Friday, April 13, 2007

Lovin' Our LaCie External Drive: You get what you pay for

Over the years I have put together quite a few external hard drives, typically buying a bare enclosure to put around a "spare" desktop or laptop drive that had been replaced by something larger or faster. The primary use for such drives was backup storage, like a quick backup of my laptop before heading out on a trip, or archives of image libraries and business files. These are files that do not need to be clogging up my work drive, but still need to be available quite quickly from time to time.

On the whole, the external drives that I 'built' did a decent job, but they tended to be a bit noisy. Lately a new storage need emerged on our home/office network: access to large image collections, video, and music libraries. My wife's photo art was the prime mover. She's an Apple user and bought a LaCie brand external drive from the Apple Store.

I have to say at first I was a little ticked. These are not the cheapest drives and Apple Stores are not noted for their low prices. But after using it for a couple of moneys I am impressed. It is quiet. It is fast. It wakes up and goes to sleep appropriately and does not seem to skip a beat (in fact, after some reconfigurations of our home/office network we are now using it for the 80+ gigabytes of iTunes content we have accumulated.). While LaCie drives always seem to price out slightly more expensive than the competition, this could be a genuine case of "They're worth it."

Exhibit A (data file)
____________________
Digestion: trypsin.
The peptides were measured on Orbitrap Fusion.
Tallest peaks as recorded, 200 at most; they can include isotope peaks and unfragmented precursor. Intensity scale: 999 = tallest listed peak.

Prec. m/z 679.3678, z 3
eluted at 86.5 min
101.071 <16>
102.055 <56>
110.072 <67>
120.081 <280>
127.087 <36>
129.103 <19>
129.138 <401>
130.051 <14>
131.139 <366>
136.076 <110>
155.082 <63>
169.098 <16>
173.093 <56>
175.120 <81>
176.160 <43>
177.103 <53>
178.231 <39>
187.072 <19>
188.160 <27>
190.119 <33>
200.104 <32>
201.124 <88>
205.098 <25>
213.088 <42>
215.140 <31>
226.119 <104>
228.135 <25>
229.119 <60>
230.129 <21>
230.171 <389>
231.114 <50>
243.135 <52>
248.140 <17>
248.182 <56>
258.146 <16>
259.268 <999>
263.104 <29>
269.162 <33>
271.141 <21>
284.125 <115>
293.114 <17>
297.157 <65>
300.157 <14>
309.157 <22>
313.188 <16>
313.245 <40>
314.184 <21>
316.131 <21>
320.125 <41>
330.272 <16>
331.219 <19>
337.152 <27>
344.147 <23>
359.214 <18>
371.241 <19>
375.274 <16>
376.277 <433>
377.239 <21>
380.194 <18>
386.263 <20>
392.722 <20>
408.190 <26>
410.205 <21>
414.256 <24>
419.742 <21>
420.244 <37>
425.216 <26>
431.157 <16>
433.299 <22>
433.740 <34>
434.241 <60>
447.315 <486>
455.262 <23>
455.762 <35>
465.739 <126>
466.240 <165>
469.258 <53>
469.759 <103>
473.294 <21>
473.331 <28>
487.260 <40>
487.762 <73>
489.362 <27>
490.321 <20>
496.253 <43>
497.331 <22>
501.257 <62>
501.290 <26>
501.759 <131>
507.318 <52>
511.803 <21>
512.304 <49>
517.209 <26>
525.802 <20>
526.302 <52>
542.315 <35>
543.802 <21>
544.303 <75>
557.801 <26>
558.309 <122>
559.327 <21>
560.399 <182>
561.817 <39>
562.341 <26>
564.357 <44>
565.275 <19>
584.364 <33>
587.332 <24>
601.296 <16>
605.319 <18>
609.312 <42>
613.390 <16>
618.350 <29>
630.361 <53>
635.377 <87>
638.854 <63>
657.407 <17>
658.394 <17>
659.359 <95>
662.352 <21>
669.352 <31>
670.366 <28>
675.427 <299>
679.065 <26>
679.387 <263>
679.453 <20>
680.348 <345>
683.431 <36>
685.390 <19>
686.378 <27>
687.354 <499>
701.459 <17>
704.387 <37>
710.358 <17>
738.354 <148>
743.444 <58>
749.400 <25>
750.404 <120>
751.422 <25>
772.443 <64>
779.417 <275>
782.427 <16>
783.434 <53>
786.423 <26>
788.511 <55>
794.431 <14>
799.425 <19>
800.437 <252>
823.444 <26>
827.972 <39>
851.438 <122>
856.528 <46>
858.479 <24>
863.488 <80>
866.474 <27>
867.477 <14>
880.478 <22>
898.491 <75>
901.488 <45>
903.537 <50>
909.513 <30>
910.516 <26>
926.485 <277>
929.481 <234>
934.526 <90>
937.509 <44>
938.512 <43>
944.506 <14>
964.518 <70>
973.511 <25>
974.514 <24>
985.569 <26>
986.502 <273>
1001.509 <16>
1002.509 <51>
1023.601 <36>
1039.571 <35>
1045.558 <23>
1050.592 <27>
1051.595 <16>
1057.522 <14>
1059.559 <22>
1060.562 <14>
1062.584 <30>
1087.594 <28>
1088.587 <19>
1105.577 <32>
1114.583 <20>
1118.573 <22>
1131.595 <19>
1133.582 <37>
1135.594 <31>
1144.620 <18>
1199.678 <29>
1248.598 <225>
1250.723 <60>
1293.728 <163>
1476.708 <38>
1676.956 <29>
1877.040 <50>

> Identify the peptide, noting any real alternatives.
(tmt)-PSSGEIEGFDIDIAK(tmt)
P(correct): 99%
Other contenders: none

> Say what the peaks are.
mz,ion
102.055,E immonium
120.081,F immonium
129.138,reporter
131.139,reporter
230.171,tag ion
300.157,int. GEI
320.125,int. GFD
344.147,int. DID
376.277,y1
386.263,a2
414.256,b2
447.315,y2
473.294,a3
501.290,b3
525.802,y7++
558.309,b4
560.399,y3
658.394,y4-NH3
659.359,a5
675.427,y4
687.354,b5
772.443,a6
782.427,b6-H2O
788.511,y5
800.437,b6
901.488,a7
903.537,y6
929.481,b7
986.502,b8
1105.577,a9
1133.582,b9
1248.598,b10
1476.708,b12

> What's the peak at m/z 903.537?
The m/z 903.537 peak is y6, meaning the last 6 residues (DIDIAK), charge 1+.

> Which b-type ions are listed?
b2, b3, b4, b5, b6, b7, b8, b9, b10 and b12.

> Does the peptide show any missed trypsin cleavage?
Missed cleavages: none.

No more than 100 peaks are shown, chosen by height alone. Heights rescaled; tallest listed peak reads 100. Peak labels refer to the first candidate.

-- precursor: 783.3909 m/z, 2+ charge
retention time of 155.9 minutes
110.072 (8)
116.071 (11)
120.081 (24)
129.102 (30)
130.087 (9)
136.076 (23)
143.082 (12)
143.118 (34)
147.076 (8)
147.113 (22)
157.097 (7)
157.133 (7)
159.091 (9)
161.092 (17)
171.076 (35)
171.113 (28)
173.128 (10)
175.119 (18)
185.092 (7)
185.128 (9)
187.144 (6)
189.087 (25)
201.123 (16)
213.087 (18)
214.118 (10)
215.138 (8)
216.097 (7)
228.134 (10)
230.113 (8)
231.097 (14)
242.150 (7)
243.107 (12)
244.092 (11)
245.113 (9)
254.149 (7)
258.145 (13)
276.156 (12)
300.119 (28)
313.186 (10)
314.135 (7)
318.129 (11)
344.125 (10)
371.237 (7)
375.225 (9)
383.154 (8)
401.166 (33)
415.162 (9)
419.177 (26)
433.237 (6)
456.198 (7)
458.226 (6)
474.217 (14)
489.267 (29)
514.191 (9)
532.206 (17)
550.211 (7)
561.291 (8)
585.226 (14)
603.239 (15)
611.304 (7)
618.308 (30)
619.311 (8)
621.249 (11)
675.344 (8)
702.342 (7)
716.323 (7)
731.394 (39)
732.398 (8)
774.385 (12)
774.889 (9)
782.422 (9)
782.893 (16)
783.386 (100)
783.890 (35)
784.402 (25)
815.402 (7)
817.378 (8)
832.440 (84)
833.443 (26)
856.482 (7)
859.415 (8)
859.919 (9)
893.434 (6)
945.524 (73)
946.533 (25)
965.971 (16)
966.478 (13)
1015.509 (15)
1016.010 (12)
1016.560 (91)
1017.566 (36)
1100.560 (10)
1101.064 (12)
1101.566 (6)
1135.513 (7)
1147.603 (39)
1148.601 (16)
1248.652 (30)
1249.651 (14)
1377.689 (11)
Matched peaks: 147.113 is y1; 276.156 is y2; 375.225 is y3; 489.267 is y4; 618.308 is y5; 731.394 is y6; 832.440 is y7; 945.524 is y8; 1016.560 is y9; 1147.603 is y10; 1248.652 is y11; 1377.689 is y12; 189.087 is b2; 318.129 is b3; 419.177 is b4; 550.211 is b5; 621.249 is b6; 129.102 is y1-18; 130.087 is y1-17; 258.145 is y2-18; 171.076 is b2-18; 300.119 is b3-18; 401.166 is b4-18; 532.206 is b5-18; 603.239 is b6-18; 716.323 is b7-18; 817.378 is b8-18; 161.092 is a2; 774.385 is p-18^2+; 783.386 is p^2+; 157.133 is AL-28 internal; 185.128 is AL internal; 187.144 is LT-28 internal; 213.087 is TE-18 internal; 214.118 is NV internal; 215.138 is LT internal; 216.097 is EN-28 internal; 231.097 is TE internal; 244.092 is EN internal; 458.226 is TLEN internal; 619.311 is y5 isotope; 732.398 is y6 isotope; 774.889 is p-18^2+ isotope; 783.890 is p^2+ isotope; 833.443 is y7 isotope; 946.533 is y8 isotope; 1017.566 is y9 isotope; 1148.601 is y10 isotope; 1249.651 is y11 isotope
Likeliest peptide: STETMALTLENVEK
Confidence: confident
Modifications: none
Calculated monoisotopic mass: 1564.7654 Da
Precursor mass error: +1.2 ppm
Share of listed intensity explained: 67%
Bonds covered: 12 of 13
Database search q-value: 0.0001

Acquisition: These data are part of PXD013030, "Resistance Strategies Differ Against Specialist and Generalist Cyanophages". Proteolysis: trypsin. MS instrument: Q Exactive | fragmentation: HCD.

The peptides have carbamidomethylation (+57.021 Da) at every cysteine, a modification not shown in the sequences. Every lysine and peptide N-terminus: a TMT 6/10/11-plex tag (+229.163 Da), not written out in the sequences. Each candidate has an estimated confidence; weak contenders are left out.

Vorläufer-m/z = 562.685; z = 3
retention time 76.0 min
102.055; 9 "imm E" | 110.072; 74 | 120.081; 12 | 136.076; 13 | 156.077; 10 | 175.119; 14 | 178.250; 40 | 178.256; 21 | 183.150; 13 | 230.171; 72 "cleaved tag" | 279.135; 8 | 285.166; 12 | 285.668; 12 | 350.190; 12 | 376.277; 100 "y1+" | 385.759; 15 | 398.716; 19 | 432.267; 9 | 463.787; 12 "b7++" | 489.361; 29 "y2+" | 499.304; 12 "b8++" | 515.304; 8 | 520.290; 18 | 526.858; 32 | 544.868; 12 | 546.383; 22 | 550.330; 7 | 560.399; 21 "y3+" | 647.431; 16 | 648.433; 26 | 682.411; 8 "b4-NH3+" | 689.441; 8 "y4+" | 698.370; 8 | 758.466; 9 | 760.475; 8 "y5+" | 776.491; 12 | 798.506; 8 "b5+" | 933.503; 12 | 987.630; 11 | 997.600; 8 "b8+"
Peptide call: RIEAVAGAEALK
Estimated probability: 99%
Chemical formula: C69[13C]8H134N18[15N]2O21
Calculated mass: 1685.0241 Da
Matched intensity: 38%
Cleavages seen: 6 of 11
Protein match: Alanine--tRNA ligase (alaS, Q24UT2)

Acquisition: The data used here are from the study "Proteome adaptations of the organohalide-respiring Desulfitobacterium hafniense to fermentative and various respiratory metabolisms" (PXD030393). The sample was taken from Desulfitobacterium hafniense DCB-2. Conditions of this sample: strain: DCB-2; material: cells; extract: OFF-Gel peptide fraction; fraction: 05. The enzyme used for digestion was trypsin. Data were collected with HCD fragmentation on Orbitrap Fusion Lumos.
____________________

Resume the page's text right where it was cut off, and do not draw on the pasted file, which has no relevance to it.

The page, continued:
Recently I noticed some decent prices on Amazon.

Thursday, April 5, 2007

The Intuitive Interface Myth: Why computers aren't any easier to use than they used to be

Back in the early Post-Columbrian era I taught computer classes, hundreds of them. Four hours each, these classes covered: Computer Basics, Word Processing, Spreadsheets, and Operating System. After taking those classes you would know how to turn on a computer, create/save/print a document or spreadsheet, and make a backup copy of your work on removable media. You would also know the difference between memory and storage, RAM and ROM, and be able to answer qustions like "where does my work go wen the power goes out?"

Just 16 hours or two work days. Done and dusted. Or spend another four hours with me (or one of the dozen or so other trainers at our company) and you could build your own databases.

All of this without any "easy-to-use, intuitive graphical user interface." No hard-to-decipher icons, no tricky point-and-click devices, just simple taps on clearly labeled keys. Now, more than two decades later, a frightening number of office workers and home users have less clue about how to do their work and operate their computers than graduates of those archaic classes.

Why? The answer is going to be in some of my next postings. Meanwhile, consider this test. How easy and intuitive is A versus E? Twenty years ago option E was readily available and clearly labeled on the screen. Todays' screens are bigger, and have a lot more than two colors, but are applications any easier to use? I would argue No. Especially when if you want to talk about web apps, where almost every site has a different user interface (links are underlined, not underlined, underlined only on hover, colored differently, appear only when the arrow is over them, an icon not text, text not an icon, etc, etc).

I would hazard a guess that less than half of all people who use computers in their work today have received anything more than 4 hours of training on how to operate a computer. And that's a hazard, and accident waiting to happen, probably already happening if you dug a little deeper into the constant stream of security breaches being reported.